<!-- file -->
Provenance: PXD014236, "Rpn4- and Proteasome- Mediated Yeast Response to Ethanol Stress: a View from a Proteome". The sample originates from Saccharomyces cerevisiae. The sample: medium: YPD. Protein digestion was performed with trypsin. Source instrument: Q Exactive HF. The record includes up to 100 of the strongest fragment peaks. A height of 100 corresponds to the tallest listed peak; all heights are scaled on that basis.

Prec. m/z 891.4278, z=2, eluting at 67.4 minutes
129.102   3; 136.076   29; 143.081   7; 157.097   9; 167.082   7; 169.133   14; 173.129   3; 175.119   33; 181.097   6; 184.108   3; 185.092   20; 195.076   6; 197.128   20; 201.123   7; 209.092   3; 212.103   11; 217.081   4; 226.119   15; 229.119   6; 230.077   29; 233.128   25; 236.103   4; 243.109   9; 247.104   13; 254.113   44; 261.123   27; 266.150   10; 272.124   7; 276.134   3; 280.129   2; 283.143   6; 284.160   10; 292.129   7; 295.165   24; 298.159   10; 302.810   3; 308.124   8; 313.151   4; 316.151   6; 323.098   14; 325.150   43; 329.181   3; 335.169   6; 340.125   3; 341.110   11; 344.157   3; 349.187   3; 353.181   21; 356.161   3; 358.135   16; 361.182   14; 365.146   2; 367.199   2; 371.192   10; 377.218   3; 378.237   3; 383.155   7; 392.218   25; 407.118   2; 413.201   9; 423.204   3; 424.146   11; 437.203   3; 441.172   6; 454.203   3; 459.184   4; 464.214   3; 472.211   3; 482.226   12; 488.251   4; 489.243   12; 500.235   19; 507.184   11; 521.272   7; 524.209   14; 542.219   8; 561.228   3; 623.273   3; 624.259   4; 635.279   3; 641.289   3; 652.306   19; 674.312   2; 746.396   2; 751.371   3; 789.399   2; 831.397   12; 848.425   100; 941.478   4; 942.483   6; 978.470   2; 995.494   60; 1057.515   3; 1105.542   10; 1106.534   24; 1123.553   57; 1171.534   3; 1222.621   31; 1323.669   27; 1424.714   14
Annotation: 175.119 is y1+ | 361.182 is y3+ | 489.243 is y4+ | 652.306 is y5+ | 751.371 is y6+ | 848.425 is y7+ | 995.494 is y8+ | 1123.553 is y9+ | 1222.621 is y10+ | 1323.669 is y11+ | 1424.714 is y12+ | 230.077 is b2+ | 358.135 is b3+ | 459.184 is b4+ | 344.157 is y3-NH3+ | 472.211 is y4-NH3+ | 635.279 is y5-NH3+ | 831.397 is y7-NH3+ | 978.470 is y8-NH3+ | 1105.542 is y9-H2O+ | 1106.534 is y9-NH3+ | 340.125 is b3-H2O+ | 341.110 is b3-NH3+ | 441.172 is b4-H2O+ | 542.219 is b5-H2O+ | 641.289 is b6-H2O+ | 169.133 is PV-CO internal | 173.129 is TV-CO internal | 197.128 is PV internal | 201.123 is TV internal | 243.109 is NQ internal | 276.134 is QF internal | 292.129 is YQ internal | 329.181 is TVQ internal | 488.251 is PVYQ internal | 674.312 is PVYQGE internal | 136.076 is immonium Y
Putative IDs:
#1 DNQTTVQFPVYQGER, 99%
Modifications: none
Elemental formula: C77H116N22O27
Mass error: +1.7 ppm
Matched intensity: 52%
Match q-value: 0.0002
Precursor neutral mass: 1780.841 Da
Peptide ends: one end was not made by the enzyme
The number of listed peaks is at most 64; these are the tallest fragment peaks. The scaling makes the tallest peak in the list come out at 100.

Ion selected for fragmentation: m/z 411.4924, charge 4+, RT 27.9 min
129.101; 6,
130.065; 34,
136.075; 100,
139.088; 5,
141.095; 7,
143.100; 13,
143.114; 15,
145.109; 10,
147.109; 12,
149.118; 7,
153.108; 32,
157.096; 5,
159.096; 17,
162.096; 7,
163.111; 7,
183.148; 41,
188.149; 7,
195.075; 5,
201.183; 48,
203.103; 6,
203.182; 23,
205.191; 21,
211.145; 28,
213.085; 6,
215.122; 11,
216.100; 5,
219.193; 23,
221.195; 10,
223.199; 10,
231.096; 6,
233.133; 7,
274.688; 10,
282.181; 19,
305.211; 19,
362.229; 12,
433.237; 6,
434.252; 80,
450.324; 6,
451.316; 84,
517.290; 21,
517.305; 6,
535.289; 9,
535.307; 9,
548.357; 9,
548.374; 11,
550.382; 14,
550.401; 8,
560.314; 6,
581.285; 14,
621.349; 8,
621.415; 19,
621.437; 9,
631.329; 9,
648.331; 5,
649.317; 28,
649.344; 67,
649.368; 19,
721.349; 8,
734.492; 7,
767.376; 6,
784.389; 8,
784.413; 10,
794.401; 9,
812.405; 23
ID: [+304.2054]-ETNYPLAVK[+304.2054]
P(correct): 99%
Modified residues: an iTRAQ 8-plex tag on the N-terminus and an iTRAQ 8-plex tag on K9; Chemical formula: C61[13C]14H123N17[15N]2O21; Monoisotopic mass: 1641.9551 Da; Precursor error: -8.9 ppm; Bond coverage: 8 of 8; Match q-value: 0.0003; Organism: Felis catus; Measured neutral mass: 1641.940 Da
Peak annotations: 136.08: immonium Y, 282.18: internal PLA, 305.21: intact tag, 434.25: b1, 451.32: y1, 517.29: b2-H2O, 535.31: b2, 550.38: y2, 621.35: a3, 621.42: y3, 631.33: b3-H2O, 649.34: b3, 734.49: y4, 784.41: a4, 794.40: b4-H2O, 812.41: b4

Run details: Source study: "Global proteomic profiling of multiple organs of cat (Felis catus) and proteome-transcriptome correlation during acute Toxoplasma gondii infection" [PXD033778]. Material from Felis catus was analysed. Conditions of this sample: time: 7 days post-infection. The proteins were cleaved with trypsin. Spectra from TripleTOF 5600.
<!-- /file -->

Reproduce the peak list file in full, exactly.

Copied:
Provenance: PXD014236, "Rpn4- and Proteasome- Mediated Yeast Response to Ethanol Stress: a View from a Proteome". The sample originates from Saccharomyces cerevisiae. The sample: medium: YPD. Protein digestion was performed with trypsin. Source instrument: Q Exactive HF. The record includes up to 100 of the strongest fragment peaks. A height of 100 corresponds to the tallest listed peak; all heights are scaled on that basis.

Prec. m/z 891.4278, z=2, eluting at 67.4 minutes
129.102   3; 136.076   29; 143.081   7; 157.097   9; 167.082   7; 169.133   14; 173.129   3; 175.119   33; 181.097   6; 184.108   3; 185.092   20; 195.076   6; 197.128   20; 201.123   7; 209.092   3; 212.103   11; 217.081   4; 226.119   15; 229.119   6; 230.077   29; 233.128   25; 236.103   4; 243.109   9; 247.104   13; 254.113   44; 261.123   27; 266.150   10; 272.124   7; 276.134   3; 280.129   2; 283.143   6; 284.160   10; 292.129   7; 295.165   24; 298.159   10; 302.810   3; 308.124   8; 313.151   4; 316.151   6; 323.098   14; 325.150   43; 329.181   3; 335.169   6; 340.125   3; 341.110   11; 344.157   3; 349.187   3; 353.181   21; 356.161   3; 358.135   16; 361.182   14; 365.146   2; 367.199   2; 371.192   10; 377.218   3; 378.237   3; 383.155   7; 392.218   25; 407.118   2; 413.201   9; 423.204   3; 424.146   11; 437.203   3; 441.172   6; 454.203   3; 459.184   4; 464.214   3; 472.211   3; 482.226   12; 488.251   4; 489.243   12; 500.235   19; 507.184   11; 521.272   7; 524.209   14; 542.219   8; 561.228   3; 623.273   3; 624.259   4; 635.279   3; 641.289   3; 652.306   19; 674.312   2; 746.396   2; 751.371   3; 789.399   2; 831.397   12; 848.425   100; 941.478   4; 942.483   6; 978.470   2; 995.494   60; 1057.515   3; 1105.542   10; 1106.534   24; 1123.553   57; 1171.534   3; 1222.621   31; 1323.669   27; 1424.714   14
Annotation: 175.119 is y1+ | 361.182 is y3+ | 489.243 is y4+ | 652.306 is y5+ | 751.371 is y6+ | 848.425 is y7+ | 995.494 is y8+ | 1123.553 is y9+ | 1222.621 is y10+ | 1323.669 is y11+ | 1424.714 is y12+ | 230.077 is b2+ | 358.135 is b3+ | 459.184 is b4+ | 344.157 is y3-NH3+ | 472.211 is y4-NH3+ | 635.279 is y5-NH3+ | 831.397 is y7-NH3+ | 978.470 is y8-NH3+ | 1105.542 is y9-H2O+ | 1106.534 is y9-NH3+ | 340.125 is b3-H2O+ | 341.110 is b3-NH3+ | 441.172 is b4-H2O+ | 542.219 is b5-H2O+ | 641.289 is b6-H2O+ | 169.133 is PV-CO internal | 173.129 is TV-CO internal | 197.128 is PV internal | 201.123 is TV internal | 243.109 is NQ internal | 276.134 is QF internal | 292.129 is YQ internal | 329.181 is TVQ internal | 488.251 is PVYQ internal | 674.312 is PVYQGE internal | 136.076 is immonium Y
Putative IDs:
#1 DNQTTVQFPVYQGER, 99%
Modifications: none
Elemental formula: C77H116N22O27
Mass error: +1.7 ppm
Matched intensity: 52%
Match q-value: 0.0002
Precursor neutral mass: 1780.841 Da
Peptide ends: one end was not made by the enzyme
The number of listed peaks is at most 64; these are the tallest fragment peaks. The scaling makes the tallest peak in the list come out at 100.

Ion selected for fragmentation: m/z 411.4924, charge 4+, RT 27.9 min
129.101; 6,
130.065; 34,
136.075; 100,
139.088; 5,
141.095; 7,
143.100; 13,
143.114; 15,
145.109; 10,
147.109; 12,
149.118; 7,
153.108; 32,
157.096; 5,
159.096; 17,
162.096; 7,
163.111; 7,
183.148; 41,
188.149; 7,
195.075; 5,
201.183; 48,
203.103; 6,
203.182; 23,
205.191; 21,
211.145; 28,
213.085; 6,
215.122; 11,
216.100; 5,
219.193; 23,
221.195; 10,
223.199; 10,
231.096; 6,
233.133; 7,
274.688; 10,
282.181; 19,
305.211; 19,
362.229; 12,
433.237; 6,
434.252; 80,
450.324; 6,
451.316; 84,
517.290; 21,
517.305; 6,
535.289; 9,
535.307; 9,
548.357; 9,
548.374; 11,
550.382; 14,
550.401; 8,
560.314; 6,
581.285; 14,
621.349; 8,
621.415; 19,
621.437; 9,
631.329; 9,
648.331; 5,
649.317; 28,
649.344; 67,
649.368; 19,
721.349; 8,
734.492; 7,
767.376; 6,
784.389; 8,
784.413; 10,
794.401; 9,
812.405; 23
ID: [+304.2054]-ETNYPLAVK[+304.2054]
P(correct): 99%
Modified residues: an iTRAQ 8-plex tag on the N-terminus and an iTRAQ 8-plex tag on K9; Chemical formula: C61[13C]14H123N17[15N]2O21; Monoisotopic mass: 1641.9551 Da; Precursor error: -8.9 ppm; Bond coverage: 8 of 8; Match q-value: 0.0003; Organism: Felis catus; Measured neutral mass: 1641.940 Da
Peak annotations: 136.08: immonium Y, 282.18: internal PLA, 305.21: intact tag, 434.25: b1, 451.32: y1, 517.29: b2-H2O, 535.31: b2, 550.38: y2, 621.35: a3, 621.42: y3, 631.33: b3-H2O, 649.34: b3, 734.49: y4, 784.41: a4, 794.40: b4-H2O, 812.41: b4

Run details: Source study: "Global proteomic profiling of multiple organs of cat (Felis catus) and proteome-transcriptome correlation during acute Toxoplasma gondii infection" [PXD033778]. Material from Felis catus was analysed. Conditions of this sample: time: 7 days post-infection. The proteins were cleaved with trypsin. Spectra from TripleTOF 5600.